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No more 'original' Rays remain

By MARC TOPKIN, Times Staff Writer

© St. Petersburg Times
published December 15, 2002

NASHVILLE -- They came into being with considerable publicity and promise, the first true Rays of hope.

By the end of the week, they'll all be gone.

Of the 35 players the Devil Rays selected in the November 1997 expansion draft, there is only one left. And when the Rays trade, release or on Friday decline to offer a contract to reliever Esteban Yan, that will be it.

Of the original 35, 24 played in the majors for the Rays. (Three, including star outfielder Bobby Abreu, played elsewhere in the big leagues after being traded that night and three others made it there eventually.)

But, as would be expected, changes were made.

Some players, such as Jim Mecir, Miguel Cairo and Albie Lopez, were moved because they made too much money. As was Randy Winn, who went from third-round pick to All-Star. Some were let go for good reason (Rich Butler, Ramon Tatis, Bobby Smith, Ryan Karp), and some for no apparent reason (Aaron Ledesma, Jose Paniagua, Kerry Robinson). Some suffered career-altering (Quinton McCracken) or career-ending (Tony Saunders) injuries. Some simply no longer were needed.

Looking back, general manager Chuck LaMar said he is as pleased now as he was the night of the draft.

"We had a very successful expansion draft," LaMar said Saturday. "Historically after five seasons of play a team will have three or less players (remaining). There have been cases when I wish we could have capitalized more on their ability through trades or performance, but looking back it not only was one of the most rewardingevenings that I've ever been involved in as a baseball man, but a very productive evening from a baseball standpoint.

"We drafted a lot of successful major-league players. Looking back, you'd always do a couple things differently, draft a couple different players, but overall I thought our scouting staff did a tremendous job. It may not look like it because of our record over the last few years, but it was a very important evening in the history of the Devil Rays to get us through this development stage."

HOO-RAYS: After relying on a computerized service last season, the Rays are planning to go back to having an advance scout, with Bart Johnson going back on the road. ... Fox is giving the Rays some rare national TV exposure, slating a May 24 game at Anaheim for a regional telecast. ... Lou Piniella is planning to move the coaches lockers out of the main clubhouse into a separate room.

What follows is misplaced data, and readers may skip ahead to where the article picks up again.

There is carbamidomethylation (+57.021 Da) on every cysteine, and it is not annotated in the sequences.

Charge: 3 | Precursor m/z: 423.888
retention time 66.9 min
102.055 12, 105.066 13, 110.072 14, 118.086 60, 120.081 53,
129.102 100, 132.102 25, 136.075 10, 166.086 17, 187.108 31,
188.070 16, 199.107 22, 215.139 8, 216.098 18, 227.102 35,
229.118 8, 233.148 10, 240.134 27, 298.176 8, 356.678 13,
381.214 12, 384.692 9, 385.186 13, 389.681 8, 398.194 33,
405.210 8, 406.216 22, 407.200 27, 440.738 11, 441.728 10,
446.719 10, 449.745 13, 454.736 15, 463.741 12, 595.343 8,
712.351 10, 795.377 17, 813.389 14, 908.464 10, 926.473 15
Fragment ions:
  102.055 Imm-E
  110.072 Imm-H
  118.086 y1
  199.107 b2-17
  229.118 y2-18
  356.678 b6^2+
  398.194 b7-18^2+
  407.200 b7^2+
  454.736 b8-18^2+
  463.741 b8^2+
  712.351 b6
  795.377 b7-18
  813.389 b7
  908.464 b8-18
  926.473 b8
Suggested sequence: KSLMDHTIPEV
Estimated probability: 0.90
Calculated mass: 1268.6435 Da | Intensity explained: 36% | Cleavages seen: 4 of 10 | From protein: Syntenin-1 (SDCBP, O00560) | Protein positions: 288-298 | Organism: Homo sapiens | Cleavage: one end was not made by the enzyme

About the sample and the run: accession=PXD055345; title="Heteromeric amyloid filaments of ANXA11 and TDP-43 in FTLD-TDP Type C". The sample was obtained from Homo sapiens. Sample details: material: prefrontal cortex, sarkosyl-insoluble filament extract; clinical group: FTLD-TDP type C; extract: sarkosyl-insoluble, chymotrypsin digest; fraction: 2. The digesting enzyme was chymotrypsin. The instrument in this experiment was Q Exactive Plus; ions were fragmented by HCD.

PITCHING IN: How much has the Braves pitching staff changed? With the departure of Mike Remlinger, Chris Hammond and Tim Spooneybarger, the bullpen has lost 195 innings, at a 1.75 ERA. Add in Tom Glavine, and the Braves are missing 420 innings. And if Greg Maddux leaves, they will have lost 619 1/3 innings -- 42 percent of their 2002 total.

COMING AND GOING: The Expos are expected to generate $10-million in revenue from the 22 games they'll play in Puerto Rico this season, which would double their ticket sales from 81 home games last year. But they will have considerable additional expense, having to pay travel expenses and meal money for their players, and allowing them to bring their families.

TAKE THAT: Billy Koch made a splashy debut with the White Sox last week, immediately disparaging the AL Central champion Twins.

"I honestly don't think the Twins can play at the level they did last year," Koch said. "They had a lot of the 'baseball bounces' last year. They had an awful lot of those happen. I'm not taking away from their talent, because they had a lot of talented players, but they had every single bounce go their way. It was almost like they never had any bad luck. They only had good luck. Unless they have some deal with the devil up there, I don't see that happening again."

TO MARKET: Among the more interesting items at the annual trade baseball show, talking bobbleheads (Bobblebabbles), duck-shaped dolls (Celebriducks), caps with bills that rotate from front to back, 3-D plastic cups, and baseballs made out of fashion-quality leather (Beautiful Baseballs). ... Since the massive World Series exposure, makers of CheerStix have been swamped with orders for the inflatable noisemakers.

MISCELLANY: Damian Miller's two-year, $5.7-million deal with the Cubs has an unusual no-trade clause: He can be dealt to all teams but the Expos. ... The Reds are expected to increase payroll to about $60-million, but still will consider trade offers for Ken Griffey. ... Ryne Sandberg, uncle of the Rays' Jared, should be am obvious choice for the Hall of Fame when ballots are counted next month.

-- Information from other news organizations was used in this report.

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